Git Some Pain
Having come from a Team Foundation Server background, I found Git to be a bit confusing. The problem is primarily the big difference in a distributed version control system vs non-distributed. In addition to that complexity the terminology is not exactly intuitive. A lot of phrases like
PULL have different results depending on what step you are in.
Here’s Your Sign
Here’s my version of “Here’s Your Sign” For Newbie Git Users That Are Coming from TFS Background
You Must a TFS’er using Git when…
- You commit changes, and refresh the TFS Source Control Server website trying to see your changes… but nothing … ever… changes.
- You pull changes to get things locally, but then get confused about why you are submitting a
pull requestto give someone else changes?
- You want to use a GUI
- You use force options often because: 1) You are used to forcing
Get Latestto fix esoteric issues 2) Force makes things work better in TFS (no comment)
- You are googling ways to forcibly reset your respository to one version because you don’t know what the heck is out of sync and are tired of merging your own mistakes.
- You think branching is a big deal
- You think it’s magical that you can download a Git repo onto a phone, edit, commit, and all without a Visual Studio Installation taking up half your lifespan.
I claim I’m innocent of any of those transgressions. And yes, I use command line through Cmder to get pretend some geek cred, then I go back to my GUI. :-) I have more to learn before I become a Git command line pro. I need pictures.
The Key Difference From TFS
The biggest difference to wrap my head around, was that I was working with a DVCS (Distributed Version Control System). This is a whole different approach than TFS, though they have many overlaps. I won’t go into the pros/cons list in detail but here’s the basics I’ve pulled (pun intended) from this.
- I can save my work constantly in a local commit before I need to send remotely (almost like if I did shelves for each piece of work, and finally when
pushingto server I’d be sending all my work with history/combined history)
- File Based Workspace. Local Workspaces in TFS have benefit of recognizing additions and other changes, but it’s tedious to do. Git makes this much cleaner.
- Branching! Wow. This is the best. I honestly don’t mess around with branching in TFS. It has more overhead from what I’ve seen, and is not some lightweight process that’s constantly used for experimentation. (Comment if you feel differently, I’m not a pro at TFS branching). With Git, I finally realized that instead of sitting on work that was in progress and might break something I could branch, experiment and either merge or discard all very easily. This is probably my favorite thing. I’ll be using this a lot more.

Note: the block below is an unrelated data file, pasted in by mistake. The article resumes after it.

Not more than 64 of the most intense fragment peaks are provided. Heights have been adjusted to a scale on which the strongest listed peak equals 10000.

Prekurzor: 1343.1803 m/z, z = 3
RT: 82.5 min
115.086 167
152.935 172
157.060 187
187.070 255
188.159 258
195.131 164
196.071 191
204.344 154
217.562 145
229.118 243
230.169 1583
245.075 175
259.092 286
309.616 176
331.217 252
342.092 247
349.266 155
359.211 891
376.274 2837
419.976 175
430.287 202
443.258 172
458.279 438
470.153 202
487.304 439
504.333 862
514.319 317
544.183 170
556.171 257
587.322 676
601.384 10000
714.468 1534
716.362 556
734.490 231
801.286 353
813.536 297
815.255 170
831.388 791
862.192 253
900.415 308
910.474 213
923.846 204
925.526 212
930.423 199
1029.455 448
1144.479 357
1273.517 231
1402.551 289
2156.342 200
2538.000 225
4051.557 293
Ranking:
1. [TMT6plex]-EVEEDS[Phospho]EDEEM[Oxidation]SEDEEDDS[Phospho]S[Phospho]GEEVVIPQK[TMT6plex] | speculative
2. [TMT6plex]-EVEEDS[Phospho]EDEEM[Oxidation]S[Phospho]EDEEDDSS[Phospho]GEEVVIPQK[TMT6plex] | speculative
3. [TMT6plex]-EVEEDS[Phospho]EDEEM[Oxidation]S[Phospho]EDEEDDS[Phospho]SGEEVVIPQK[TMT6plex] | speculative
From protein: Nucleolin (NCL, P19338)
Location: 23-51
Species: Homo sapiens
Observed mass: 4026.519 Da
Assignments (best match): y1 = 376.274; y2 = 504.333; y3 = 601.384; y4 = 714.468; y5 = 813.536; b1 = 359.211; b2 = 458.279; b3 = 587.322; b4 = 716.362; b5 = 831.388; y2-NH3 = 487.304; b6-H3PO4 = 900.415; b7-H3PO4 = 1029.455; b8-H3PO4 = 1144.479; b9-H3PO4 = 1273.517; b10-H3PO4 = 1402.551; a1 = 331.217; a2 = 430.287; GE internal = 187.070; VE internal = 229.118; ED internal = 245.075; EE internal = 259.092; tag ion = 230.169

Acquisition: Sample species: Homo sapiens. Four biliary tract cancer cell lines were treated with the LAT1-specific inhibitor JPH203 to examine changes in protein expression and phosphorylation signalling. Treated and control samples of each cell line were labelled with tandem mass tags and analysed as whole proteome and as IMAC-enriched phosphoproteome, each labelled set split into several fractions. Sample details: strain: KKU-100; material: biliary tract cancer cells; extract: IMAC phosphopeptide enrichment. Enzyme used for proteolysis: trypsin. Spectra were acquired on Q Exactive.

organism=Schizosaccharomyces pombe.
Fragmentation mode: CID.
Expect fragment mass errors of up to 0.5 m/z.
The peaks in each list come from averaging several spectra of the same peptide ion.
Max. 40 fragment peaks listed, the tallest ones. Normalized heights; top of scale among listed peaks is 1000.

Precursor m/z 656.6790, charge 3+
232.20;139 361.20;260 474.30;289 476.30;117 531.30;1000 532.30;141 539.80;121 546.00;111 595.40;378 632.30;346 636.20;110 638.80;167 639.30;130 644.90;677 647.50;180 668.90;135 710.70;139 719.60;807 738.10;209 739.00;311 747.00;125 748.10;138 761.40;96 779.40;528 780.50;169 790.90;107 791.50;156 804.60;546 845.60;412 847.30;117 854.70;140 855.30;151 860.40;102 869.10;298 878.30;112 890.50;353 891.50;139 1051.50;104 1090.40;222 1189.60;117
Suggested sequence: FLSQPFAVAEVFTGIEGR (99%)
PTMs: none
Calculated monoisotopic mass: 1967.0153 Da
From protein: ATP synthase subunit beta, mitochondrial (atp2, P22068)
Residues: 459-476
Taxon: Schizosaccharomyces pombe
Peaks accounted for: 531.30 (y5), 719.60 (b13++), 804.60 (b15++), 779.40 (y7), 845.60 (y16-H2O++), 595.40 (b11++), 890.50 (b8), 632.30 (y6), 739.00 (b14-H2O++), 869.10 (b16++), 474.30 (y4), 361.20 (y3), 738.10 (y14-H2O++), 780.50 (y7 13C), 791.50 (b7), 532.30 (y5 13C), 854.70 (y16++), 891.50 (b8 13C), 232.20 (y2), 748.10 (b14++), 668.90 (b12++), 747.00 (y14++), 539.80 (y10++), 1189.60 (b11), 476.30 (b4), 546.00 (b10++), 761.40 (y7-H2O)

- The wording.
- More complicated merging and branching seem a little more complex with DVCS than non distributed like TFS, but that’s just my high level impression. YMMV
GitKraken, a Git GUI to solve your learning woes.
Git GUI Goodness
I’m a Powershell prompt addict. I prefer command line when possible.
However, I think GitKraken helped make this process a bit easier for me.
I was using
posh-git and Cmder initially, then Vscode with GitLens.
However, other than basic commit/pull, I’ve found myself relying on GitKraken a lot more, as it’s just fast, intuitive and easier to understand with my addled brain.
I’d rather leave energy for figuring out how to get Query Optimization Through Minification
To be honest, their timeline view and the navigation and staging of the changes seemed pretty intuitive to me compared to what I’d seen in other tools. Overall, I found it easier to wrap my head around the concepts of Git with it, and less fear of merging changes from remote as I was able to easily review and accept changes through it’s built in merging tool.
Overall impression is positive. I’d say it’s a nice solution to help with understanding and getting up and running faster than some other solutions, or using Git via command line along. While that’s a worthy goal, being able to easily review changes, amend commits, pull and merge remote changes from multiple sources, and other things, I’m not sure a newbie could do all at any time near what a little effort in GitKraken would provide. So overall, it’s a win. I’ve used it for this blog and am pretty darn happy with it. The cost for professional if using in a work environment with the need for better profile handling, integration with VSTS and other services is a reasonable cost. For those just working with some Github open source repos and Jekyll blogs, they have a free community version, so it’s a win!
A Free Alternative
Source Tree from Atlassian is a pretty solid product as well that I’ve used. Unfortunatelym I’ve had stability issues with it lately, and it lacks the most important feature required for all good code tools… a dark theme :-)… on Windows at least as of now. No success getting dark theme traction except on Mac. -1 demerits for this omission! Overall it has promise, but it tends towards so many options it can be daunting. I’d lean towards the implementation by GitKraken being much cleaner, designed for simplicity and flexibility.
Disclaimer: I like to review developer software from time to time, and occcasionally recieve a copy to continue using. This does not impact my reviews whatsoever, as I only use the stuff I find helpful that might be worth sharing. Good software makes the world go round!